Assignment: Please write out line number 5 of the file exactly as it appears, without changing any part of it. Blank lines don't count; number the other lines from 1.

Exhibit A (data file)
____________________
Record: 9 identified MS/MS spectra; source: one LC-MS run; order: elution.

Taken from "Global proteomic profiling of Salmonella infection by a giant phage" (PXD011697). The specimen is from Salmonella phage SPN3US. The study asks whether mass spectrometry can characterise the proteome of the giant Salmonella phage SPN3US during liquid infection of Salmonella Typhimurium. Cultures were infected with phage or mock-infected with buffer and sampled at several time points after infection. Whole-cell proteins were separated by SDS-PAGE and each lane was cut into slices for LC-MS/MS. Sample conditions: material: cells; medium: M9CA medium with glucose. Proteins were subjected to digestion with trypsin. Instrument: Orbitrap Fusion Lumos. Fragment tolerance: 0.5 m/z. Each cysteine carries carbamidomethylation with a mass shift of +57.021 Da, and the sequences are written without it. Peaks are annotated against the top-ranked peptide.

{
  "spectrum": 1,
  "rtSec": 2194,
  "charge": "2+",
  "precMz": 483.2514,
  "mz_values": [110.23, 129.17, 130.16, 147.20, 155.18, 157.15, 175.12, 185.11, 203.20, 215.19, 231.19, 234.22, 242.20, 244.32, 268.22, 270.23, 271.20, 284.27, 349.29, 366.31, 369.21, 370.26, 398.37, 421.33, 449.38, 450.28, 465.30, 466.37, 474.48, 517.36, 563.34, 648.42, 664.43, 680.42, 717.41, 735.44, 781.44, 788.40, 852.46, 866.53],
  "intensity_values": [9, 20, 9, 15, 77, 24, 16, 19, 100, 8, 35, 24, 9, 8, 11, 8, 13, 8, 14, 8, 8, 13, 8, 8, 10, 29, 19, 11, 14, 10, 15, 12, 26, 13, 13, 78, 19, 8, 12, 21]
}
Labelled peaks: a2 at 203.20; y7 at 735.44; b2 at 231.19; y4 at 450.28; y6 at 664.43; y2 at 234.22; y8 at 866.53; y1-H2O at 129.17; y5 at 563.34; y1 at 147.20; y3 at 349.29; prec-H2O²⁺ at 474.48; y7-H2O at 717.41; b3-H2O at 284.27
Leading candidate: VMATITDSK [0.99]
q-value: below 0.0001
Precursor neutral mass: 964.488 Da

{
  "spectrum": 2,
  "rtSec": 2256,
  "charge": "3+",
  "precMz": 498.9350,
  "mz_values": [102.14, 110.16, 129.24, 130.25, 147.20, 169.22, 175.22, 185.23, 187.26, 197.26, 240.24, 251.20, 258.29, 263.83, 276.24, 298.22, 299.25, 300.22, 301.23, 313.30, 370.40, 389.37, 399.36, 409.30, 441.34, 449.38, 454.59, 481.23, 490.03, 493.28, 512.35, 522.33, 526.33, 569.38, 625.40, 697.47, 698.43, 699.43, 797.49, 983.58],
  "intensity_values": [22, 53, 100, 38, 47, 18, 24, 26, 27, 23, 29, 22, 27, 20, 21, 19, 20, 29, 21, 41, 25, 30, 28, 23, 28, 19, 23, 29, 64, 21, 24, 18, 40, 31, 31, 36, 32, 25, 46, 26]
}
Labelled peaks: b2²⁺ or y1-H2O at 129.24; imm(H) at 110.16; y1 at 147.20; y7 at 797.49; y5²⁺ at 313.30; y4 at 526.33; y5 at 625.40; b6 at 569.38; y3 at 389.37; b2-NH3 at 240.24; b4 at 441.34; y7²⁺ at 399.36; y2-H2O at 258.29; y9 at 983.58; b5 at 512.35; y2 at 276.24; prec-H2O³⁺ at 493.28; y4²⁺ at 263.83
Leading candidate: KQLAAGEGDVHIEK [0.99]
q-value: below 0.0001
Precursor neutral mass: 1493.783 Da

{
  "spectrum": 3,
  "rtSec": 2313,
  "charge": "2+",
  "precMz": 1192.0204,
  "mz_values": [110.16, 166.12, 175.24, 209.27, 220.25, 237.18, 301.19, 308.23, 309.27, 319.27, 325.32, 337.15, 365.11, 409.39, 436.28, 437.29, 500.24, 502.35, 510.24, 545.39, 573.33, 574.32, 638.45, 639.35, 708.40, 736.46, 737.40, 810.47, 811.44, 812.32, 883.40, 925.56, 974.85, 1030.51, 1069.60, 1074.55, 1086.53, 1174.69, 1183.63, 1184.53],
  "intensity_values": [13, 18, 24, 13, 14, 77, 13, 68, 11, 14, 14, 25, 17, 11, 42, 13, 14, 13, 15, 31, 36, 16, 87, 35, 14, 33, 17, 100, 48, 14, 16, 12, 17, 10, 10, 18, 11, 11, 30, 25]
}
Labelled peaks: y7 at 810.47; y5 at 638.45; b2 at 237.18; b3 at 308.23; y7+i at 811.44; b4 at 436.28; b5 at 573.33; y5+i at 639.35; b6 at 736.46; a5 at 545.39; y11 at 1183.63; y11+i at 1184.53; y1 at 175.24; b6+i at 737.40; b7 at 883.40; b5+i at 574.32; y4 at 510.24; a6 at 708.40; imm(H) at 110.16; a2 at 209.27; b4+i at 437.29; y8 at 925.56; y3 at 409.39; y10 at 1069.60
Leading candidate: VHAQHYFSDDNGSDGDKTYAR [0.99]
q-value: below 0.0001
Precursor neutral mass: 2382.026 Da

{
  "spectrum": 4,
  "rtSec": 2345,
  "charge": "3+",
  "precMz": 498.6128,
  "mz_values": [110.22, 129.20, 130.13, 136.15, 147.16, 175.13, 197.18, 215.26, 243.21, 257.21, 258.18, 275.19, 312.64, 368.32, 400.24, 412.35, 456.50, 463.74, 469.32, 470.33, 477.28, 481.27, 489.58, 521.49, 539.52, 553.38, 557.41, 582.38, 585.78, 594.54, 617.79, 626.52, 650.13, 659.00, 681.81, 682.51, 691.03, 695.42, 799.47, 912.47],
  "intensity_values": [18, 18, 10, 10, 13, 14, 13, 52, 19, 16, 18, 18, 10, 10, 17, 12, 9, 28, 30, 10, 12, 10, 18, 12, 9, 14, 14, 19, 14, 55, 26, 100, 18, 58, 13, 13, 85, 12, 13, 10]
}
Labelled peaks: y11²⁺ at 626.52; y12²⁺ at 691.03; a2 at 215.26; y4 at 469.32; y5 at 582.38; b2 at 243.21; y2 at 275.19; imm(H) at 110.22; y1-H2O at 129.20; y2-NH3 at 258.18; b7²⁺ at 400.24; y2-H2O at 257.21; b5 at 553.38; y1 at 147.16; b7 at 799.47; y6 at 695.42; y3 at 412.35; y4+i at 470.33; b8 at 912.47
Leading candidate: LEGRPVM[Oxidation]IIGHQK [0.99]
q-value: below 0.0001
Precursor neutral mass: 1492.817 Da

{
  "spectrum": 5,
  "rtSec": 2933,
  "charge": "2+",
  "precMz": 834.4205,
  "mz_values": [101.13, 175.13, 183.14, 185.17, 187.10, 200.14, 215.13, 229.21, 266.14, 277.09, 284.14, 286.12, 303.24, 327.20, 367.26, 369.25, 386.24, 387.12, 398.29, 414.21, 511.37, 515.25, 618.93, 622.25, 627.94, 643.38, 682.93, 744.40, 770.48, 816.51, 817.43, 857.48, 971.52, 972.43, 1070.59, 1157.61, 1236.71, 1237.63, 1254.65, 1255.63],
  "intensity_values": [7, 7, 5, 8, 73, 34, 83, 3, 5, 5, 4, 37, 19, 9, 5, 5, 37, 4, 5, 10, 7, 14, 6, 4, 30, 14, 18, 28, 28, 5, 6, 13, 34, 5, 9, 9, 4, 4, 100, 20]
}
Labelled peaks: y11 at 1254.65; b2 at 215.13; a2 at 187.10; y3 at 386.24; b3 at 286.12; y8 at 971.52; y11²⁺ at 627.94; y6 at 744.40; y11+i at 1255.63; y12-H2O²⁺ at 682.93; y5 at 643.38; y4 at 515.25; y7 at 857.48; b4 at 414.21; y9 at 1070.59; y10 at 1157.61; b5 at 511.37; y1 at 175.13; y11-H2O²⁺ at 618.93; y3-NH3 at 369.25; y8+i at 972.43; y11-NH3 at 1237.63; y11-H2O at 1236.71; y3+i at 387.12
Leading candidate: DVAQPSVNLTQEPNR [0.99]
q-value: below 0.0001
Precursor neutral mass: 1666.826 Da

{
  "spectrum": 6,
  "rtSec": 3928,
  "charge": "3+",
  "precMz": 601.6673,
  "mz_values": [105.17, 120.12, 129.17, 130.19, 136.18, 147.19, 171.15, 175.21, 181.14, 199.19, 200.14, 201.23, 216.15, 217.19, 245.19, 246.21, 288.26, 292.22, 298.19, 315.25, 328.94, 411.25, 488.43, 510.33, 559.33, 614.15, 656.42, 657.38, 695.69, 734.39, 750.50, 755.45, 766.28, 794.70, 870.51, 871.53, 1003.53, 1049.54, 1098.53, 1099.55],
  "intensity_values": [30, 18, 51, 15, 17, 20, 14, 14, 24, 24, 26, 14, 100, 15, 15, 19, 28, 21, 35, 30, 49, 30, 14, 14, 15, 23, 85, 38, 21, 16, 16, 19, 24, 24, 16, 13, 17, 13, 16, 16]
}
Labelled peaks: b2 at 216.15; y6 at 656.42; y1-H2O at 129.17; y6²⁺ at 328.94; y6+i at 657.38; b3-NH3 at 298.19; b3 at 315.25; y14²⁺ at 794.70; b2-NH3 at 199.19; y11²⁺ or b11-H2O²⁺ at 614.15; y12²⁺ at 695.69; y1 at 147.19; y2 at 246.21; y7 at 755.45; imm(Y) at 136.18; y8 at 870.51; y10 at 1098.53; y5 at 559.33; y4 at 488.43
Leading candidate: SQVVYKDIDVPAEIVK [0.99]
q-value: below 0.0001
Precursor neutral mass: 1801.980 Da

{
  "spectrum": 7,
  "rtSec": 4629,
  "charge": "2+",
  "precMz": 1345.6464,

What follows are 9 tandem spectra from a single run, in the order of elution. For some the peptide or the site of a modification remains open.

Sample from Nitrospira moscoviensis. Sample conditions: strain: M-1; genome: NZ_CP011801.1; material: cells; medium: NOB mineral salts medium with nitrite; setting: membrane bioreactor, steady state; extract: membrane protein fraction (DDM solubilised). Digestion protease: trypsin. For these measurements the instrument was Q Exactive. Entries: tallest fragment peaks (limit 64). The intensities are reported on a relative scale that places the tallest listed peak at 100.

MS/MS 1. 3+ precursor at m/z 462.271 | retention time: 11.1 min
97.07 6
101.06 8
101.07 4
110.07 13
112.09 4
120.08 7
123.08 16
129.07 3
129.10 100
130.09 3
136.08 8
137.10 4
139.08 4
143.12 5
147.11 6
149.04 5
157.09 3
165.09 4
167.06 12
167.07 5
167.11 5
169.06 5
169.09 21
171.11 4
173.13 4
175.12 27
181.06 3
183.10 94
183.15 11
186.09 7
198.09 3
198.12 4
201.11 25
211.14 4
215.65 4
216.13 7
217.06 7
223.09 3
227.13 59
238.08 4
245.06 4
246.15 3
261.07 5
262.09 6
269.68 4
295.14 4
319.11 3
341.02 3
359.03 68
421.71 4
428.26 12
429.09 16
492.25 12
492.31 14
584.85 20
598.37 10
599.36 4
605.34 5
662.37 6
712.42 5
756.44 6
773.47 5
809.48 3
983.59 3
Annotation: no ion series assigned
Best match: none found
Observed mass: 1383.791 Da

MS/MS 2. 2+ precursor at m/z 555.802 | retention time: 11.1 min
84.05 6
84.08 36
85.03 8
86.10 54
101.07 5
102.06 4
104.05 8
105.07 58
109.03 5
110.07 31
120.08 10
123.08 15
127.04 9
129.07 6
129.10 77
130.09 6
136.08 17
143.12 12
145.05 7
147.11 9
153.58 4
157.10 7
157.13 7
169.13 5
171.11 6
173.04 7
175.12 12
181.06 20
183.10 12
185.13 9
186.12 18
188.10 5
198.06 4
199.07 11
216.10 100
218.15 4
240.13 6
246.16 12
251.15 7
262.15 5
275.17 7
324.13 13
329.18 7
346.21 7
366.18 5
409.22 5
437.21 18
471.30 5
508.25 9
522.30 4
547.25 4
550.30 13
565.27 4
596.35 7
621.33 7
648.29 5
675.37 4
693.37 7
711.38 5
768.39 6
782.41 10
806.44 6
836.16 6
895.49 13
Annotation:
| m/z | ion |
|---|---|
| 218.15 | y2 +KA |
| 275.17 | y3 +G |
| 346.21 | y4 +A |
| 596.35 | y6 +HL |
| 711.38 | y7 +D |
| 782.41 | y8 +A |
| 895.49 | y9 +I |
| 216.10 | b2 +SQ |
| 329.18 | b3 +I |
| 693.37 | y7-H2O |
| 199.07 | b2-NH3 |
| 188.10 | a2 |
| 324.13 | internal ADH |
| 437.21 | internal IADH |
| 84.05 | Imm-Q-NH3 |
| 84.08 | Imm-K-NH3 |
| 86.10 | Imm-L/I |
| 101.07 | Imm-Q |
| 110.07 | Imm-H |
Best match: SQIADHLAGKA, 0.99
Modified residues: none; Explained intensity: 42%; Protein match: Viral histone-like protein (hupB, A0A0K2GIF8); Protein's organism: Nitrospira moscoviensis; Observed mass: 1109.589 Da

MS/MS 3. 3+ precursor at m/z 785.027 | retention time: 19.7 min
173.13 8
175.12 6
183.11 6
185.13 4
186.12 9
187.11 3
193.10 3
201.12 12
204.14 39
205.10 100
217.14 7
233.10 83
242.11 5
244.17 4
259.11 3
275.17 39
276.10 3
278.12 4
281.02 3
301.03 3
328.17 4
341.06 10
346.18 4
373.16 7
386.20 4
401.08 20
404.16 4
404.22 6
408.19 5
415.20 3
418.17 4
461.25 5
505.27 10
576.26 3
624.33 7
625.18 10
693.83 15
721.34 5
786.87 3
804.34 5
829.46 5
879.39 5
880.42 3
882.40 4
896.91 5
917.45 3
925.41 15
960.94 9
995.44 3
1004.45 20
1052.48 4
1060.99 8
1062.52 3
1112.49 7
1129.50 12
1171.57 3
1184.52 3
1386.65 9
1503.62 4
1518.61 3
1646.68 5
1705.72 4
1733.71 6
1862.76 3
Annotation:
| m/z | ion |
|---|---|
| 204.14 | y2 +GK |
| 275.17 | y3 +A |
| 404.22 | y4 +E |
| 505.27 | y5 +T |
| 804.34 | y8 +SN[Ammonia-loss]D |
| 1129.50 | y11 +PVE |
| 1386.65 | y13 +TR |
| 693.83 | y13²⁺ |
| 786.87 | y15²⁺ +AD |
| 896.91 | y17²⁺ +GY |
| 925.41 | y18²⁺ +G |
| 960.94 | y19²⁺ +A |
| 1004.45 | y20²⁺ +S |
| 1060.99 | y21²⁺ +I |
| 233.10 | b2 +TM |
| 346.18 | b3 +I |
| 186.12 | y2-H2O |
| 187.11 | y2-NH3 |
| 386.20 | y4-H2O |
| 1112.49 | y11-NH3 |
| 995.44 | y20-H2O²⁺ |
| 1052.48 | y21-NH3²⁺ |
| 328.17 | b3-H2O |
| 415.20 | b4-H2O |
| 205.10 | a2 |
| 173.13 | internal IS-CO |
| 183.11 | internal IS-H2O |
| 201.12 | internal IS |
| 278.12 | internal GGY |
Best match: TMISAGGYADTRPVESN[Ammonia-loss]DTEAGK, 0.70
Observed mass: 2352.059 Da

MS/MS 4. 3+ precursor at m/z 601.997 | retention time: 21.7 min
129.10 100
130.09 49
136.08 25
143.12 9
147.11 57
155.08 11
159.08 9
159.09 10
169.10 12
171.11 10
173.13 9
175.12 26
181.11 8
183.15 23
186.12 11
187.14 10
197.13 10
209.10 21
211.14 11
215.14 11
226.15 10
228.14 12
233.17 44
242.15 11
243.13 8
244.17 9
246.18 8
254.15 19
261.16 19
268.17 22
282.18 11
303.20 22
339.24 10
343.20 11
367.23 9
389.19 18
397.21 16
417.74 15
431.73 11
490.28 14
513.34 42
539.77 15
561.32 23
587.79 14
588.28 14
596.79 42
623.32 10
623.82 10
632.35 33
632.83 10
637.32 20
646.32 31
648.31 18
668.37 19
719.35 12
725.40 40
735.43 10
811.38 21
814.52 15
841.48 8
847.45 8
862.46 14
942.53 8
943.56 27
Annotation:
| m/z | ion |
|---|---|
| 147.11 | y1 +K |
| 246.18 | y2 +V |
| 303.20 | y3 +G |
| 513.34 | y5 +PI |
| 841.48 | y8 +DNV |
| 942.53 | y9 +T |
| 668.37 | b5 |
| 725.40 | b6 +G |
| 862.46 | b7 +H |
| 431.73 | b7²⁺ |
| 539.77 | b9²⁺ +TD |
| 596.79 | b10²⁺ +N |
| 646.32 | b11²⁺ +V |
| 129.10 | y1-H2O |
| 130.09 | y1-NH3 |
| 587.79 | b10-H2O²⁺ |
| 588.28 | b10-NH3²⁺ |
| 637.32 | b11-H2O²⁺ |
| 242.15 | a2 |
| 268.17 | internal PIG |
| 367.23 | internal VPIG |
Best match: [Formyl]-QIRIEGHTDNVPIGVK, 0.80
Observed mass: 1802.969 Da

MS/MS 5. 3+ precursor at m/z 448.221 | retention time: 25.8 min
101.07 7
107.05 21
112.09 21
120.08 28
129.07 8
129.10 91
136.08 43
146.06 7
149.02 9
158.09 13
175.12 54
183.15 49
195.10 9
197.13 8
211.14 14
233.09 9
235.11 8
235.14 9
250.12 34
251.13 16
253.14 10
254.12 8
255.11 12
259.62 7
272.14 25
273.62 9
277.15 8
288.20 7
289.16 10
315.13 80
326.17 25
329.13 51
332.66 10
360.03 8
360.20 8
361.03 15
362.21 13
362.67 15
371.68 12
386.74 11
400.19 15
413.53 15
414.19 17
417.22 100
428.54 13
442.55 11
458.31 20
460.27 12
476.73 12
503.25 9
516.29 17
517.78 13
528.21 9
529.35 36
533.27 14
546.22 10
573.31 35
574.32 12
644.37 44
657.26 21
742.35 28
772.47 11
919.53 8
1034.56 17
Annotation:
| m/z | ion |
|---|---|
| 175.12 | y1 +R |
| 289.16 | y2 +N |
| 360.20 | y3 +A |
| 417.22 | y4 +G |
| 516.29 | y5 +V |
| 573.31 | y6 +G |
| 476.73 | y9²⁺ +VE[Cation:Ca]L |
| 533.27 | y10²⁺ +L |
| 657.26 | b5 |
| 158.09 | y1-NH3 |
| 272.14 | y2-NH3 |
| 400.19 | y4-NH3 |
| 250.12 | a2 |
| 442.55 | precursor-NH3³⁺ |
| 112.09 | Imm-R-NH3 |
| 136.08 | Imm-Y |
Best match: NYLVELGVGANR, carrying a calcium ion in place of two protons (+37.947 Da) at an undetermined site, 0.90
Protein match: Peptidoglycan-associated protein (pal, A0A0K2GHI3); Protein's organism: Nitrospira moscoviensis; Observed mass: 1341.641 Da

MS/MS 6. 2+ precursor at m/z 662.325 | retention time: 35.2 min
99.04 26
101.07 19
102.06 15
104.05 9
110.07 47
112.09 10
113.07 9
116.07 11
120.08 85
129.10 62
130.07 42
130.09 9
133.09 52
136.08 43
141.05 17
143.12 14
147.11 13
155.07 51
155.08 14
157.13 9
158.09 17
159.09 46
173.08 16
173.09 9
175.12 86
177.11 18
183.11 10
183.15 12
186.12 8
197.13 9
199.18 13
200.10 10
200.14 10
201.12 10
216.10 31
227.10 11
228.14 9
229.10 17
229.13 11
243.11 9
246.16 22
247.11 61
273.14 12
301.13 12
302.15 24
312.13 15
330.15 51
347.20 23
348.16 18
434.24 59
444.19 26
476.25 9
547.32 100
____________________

  "rtSec": 2194,